COVID-19: 318 new cases, 18 dead in Hungary
315 new cases were diagnosed on Wednesday, more than than in the preceding days, but fewer than a week ago. The third wave in the pandemic is apparently petering out, and so far the emergence of the Indian variant (B.1.617) has not affected the course of the pandemic.
18 people died of coronavirus-related diseases over the past 24 hours, which also shows a downward trend. On Monday, Peru more than doubled its official coronavirus death toll (5,538 per 1 mn people on 3 June), dethroning Hungary (3,091) as the country with the highest COVID-19 mortality per capita anywhere in the world. The government of the country of about 33 million people said it had raised the count from 69,342 to 180,764 on the advice of a panel of health experts, which found there had been an undercount.
As the pandemic is receding, so is the number of COVID-19 patients in hospitals (-98 d/d) and on ventilators (-13 d/d).
Take a look at a couple of charts on the number of active cases, people with coronavirus infection in hospitals and on ventilators, in all kinds of aspects and ratios, using 3-day and 7-day averages.
The following two charts show daily readings and 3-day averages of these. There is (or rather was) a red flag on the left-hand chart, namely that the curve showing the number of COVID-19 patients in hospital and requiring mechanical ventilation has started to flatten at the end of May, i.e. the rate of the decline was switching to stagnation. It now seems that the decline continues, though, and both the raw figures and the 3-day averages dropped further. Over the past week, the number of people infected with coronavirus in hospitals dropped by about 380 and there are 44 fewer of them on ventilator.
The right-hand chart shows the ratio of those in hospital to active cases and those on ventilator to those in hospital. The general observation is that the former figure has been dropping all month, but there seemed to be stagnation at the end of May, and the other ratio has been hovering between 11 and 13% throughout last month. However, it did drop further to 10.4% yesterday, and the 3-day average also fell to 10.6%.
Here are the same figures, only with 7-day averages.
Keeping track of the changes
The calculations in the following charts are based on 7-day averages.
The first chart shows ratios of 7-day averages: [the 7-day average of a given day – 7-day average of the previous day] / 7-day average of the previous day.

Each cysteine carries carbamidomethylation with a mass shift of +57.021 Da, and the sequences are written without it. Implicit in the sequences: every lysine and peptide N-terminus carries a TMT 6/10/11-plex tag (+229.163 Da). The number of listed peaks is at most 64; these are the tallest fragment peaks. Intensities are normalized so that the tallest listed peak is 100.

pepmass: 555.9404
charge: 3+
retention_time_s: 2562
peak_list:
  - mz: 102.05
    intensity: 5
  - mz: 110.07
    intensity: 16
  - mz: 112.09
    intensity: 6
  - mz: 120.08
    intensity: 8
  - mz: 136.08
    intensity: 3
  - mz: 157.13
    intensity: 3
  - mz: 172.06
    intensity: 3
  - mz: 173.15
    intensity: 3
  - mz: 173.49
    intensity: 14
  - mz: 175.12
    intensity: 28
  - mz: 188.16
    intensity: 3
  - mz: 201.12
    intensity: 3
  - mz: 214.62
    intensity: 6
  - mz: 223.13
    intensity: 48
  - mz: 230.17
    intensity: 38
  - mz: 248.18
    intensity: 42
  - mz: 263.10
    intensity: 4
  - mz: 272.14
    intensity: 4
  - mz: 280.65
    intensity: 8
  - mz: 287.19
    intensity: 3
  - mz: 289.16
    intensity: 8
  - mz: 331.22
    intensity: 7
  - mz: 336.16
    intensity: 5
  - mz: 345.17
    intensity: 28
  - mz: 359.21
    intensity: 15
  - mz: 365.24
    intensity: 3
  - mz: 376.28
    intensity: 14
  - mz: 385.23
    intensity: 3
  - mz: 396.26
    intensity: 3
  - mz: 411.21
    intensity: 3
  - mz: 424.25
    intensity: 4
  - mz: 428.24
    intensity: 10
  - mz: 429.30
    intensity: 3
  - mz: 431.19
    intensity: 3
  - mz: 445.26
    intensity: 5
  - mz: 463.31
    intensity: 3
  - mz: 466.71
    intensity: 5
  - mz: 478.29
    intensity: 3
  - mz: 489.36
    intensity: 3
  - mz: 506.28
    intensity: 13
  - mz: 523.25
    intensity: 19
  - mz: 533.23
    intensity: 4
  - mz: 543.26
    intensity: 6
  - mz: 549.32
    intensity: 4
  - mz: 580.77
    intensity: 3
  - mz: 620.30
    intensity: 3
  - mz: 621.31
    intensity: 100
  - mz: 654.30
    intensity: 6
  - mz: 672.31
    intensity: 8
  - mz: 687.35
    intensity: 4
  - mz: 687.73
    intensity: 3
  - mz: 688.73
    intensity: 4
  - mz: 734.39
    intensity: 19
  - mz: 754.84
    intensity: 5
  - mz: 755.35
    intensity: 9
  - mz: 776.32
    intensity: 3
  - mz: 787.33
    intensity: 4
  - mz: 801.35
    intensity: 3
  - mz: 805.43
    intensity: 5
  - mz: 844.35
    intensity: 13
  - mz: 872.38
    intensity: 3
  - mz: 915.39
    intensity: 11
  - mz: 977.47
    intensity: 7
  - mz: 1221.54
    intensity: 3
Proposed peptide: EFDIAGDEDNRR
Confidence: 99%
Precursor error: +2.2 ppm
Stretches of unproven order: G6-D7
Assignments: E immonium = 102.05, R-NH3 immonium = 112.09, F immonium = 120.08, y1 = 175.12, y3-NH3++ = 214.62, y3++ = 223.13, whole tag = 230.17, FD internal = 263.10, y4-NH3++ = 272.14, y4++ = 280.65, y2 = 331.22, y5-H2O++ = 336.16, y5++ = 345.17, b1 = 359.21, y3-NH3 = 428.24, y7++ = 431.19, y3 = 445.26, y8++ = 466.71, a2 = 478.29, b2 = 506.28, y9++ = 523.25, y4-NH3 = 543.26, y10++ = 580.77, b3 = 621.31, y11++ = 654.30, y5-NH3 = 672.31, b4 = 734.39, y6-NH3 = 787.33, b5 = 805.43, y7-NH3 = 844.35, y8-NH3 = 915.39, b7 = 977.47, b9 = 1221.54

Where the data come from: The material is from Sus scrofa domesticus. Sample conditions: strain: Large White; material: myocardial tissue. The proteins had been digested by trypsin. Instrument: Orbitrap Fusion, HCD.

What we see is that the number of active cases has been dropping more than the number of those in hospital, i.e. when we see increases in the number of recoveries from coronavirus, it’s mostly because GPs are reporting them. (The shifts in the number of COVID-19 patients in hospital and on ventilator have been largely in tandem, but we see a divergence in the last two days.)
The following chart, shows the ratios of the changes (curves) you see above. The blue line: orange/green, i.e. change in the number of hospitalised COVID-19 patients per change in active cases (with 7-day averages). Red line: blue/orange (on ventilator, 7-day average) / in hospital (7-day average). Wherever the ratios are over 100% (everywhere), the numerator is larger than the denominator, i.e. the rate at which they discharge Covid patients from hospitals (including those that are reported recovered by GPs) is higher than the rate at which the number of active cases is dropping. This means that an ever smaller percentage of active cases are in hospital.
The above changes have to do with the following: GPs reporting a whole lot of recoveries, authorities performed an exceptionally low number of tests (3,436), which also led to a spike in the positifity rate (9.2% vs. 1.1% on Tuesday). There are officially some 67,000 active cases, but only on paper, while about half of them could/should no longer be actually in this status.
And here's a closer look at the past two weeks, with 3-day, 5-day, 7-day, 10-day, 14-day, and 21-day averages.
As regards the vaccination campaign, it has slowed further. Over 5.2 million people got their first and over 3.7 million of them their second jab.
The chart on the left depicts the same as the one above but only for the past month (2 May - 2 June). The areas show the 14-day averages and the lines the normal percentage of the population vaccinated with the 1st and 2nd doses.
The right-hand chart is a snapshot of the vaccination coverage as of 2 June, i.e. the share of the population that can be considered [partly or fully] protected after their respective first and second jabs.
Cover photo: Getty Images